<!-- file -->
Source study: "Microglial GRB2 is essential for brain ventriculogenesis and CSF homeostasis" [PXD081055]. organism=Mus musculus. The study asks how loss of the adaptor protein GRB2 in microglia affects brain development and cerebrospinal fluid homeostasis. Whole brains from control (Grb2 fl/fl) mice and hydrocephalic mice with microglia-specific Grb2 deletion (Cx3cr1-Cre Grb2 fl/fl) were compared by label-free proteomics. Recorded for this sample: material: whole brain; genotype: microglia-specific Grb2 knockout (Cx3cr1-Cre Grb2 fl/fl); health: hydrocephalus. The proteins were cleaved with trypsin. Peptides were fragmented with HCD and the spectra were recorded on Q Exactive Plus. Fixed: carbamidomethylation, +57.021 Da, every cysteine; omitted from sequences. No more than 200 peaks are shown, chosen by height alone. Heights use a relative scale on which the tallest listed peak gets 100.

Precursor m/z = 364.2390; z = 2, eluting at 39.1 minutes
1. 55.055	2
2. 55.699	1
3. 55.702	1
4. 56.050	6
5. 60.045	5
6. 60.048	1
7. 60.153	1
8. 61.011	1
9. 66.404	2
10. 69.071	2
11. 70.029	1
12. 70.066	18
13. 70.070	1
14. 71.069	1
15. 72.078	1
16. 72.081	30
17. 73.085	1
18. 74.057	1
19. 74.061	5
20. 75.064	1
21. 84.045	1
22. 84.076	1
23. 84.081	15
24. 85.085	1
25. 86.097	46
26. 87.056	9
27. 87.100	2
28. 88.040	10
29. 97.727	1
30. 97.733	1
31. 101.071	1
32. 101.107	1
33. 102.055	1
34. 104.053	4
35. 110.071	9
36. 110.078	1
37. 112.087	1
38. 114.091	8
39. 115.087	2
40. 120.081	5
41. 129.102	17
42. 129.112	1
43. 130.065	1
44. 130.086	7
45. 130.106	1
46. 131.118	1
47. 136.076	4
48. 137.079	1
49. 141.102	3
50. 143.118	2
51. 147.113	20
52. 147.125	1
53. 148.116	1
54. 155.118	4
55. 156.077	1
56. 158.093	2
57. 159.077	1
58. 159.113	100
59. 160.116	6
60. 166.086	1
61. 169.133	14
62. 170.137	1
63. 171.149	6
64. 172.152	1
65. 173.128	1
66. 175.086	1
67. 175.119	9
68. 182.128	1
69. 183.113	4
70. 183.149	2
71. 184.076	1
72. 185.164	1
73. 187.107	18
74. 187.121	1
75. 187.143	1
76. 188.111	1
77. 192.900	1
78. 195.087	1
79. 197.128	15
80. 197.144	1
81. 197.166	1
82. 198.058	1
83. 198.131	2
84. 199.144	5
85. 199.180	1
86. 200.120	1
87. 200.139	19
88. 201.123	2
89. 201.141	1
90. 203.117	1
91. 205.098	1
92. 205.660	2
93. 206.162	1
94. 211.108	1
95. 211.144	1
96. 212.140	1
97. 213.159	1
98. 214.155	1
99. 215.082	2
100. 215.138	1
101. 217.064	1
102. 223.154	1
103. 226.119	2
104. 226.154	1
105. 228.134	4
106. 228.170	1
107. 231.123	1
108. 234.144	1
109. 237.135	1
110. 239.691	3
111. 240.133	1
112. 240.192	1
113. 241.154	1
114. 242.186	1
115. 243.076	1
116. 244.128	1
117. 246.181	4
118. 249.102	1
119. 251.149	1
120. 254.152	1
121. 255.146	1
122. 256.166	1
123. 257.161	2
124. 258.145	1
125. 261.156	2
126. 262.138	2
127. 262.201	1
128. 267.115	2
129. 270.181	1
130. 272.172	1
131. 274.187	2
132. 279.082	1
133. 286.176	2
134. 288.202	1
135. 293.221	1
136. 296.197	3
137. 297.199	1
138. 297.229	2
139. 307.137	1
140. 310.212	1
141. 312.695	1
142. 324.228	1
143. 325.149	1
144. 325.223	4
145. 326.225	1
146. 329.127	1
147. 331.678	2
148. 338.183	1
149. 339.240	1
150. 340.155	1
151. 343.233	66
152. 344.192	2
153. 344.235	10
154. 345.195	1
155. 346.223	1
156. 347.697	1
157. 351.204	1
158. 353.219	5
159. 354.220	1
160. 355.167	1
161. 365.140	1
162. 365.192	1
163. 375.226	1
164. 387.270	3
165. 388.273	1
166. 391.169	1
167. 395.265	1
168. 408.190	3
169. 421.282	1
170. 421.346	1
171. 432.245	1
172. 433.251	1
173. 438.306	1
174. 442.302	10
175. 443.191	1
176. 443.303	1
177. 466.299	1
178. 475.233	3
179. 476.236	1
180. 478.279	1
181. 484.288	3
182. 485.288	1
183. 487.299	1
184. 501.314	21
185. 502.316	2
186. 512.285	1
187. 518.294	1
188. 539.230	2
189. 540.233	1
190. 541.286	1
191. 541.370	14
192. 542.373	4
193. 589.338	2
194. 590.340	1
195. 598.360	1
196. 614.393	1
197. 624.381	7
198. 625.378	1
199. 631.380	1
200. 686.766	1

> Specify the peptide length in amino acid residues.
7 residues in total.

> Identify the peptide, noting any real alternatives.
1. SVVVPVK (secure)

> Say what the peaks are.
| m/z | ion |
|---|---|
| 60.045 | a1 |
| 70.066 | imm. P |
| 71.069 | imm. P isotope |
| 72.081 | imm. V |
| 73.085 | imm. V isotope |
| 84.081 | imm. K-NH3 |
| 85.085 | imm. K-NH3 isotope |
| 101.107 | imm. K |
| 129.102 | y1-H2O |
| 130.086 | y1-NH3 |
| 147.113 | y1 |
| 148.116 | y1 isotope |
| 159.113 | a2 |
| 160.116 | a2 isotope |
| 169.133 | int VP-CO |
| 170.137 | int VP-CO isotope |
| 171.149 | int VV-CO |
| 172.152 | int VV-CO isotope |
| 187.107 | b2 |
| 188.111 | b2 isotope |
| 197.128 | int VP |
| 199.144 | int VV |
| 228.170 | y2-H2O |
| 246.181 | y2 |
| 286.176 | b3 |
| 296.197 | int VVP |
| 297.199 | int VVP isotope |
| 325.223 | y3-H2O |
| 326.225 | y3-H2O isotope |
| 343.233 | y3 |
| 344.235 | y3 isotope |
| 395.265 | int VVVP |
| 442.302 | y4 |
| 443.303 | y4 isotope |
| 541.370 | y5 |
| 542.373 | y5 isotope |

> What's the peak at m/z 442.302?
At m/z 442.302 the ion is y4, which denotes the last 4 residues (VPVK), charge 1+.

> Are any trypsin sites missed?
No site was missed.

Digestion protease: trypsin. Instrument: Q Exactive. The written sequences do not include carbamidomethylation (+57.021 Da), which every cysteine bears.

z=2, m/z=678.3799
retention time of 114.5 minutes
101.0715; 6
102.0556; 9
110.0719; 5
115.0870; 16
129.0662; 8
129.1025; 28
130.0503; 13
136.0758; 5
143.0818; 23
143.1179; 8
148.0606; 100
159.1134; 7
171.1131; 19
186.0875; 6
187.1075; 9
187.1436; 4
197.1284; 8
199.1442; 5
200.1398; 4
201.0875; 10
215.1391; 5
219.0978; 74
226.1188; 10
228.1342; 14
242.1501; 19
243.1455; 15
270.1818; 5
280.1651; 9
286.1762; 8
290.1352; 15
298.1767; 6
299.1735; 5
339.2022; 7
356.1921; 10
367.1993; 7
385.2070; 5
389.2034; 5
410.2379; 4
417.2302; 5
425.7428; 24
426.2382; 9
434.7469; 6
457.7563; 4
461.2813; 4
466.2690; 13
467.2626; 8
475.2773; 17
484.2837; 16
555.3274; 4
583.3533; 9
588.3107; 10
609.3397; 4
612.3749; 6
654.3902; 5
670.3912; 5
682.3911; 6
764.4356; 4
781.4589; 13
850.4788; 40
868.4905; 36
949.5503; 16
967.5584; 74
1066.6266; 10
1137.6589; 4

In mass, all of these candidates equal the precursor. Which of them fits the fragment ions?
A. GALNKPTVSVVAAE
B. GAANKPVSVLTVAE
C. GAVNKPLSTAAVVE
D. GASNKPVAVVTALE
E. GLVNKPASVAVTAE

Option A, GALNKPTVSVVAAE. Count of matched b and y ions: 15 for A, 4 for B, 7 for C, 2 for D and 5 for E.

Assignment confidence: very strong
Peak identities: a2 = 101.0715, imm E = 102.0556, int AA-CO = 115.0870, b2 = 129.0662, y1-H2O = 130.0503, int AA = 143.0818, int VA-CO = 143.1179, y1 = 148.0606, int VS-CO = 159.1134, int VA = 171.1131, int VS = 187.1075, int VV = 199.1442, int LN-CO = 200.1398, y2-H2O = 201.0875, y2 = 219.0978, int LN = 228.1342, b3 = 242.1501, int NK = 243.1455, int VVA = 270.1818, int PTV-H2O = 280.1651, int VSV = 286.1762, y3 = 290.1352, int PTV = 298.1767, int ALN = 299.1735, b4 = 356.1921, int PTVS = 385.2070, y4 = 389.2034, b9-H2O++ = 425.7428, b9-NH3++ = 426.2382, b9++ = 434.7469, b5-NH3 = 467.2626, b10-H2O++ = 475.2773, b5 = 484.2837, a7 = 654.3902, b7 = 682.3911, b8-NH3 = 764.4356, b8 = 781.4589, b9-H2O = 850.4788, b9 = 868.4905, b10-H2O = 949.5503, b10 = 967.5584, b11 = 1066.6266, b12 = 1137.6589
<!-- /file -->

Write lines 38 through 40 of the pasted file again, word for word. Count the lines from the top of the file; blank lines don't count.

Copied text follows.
36. 110.078	1
37. 112.087	1
38. 114.091	8